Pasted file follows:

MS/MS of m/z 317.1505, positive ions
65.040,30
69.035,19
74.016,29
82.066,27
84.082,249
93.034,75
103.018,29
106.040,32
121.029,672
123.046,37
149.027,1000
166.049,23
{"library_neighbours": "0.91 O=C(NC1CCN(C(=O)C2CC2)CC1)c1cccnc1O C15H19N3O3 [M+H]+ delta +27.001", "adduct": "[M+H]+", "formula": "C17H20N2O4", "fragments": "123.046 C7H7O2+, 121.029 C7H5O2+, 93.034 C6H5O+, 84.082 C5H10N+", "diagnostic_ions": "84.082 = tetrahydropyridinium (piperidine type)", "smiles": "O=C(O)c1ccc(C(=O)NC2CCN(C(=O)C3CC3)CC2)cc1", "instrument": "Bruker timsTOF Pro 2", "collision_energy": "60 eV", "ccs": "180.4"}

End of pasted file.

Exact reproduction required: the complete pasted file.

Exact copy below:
MS/MS of m/z 317.1505, positive ions
65.040,30
69.035,19
74.016,29
82.066,27
84.082,249
93.034,75
103.018,29
106.040,32
121.029,672
123.046,37
149.027,1000
166.049,23
{"library_neighbours": "0.91 O=C(NC1CCN(C(=O)C2CC2)CC1)c1cccnc1O C15H19N3O3 [M+H]+ delta +27.001", "adduct": "[M+H]+", "formula": "C17H20N2O4", "fragments": "123.046 C7H7O2+, 121.029 C7H5O2+, 93.034 C6H5O+, 84.082 C5H10N+", "diagnostic_ions": "84.082 = tetrahydropyridinium (piperidine type)", "smiles": "O=C(O)c1ccc(C(=O)NC2CCN(C(=O)C3CC3)CC2)cc1", "instrument": "Bruker timsTOF Pro 2", "collision_energy": "60 eV", "ccs": "180.4"}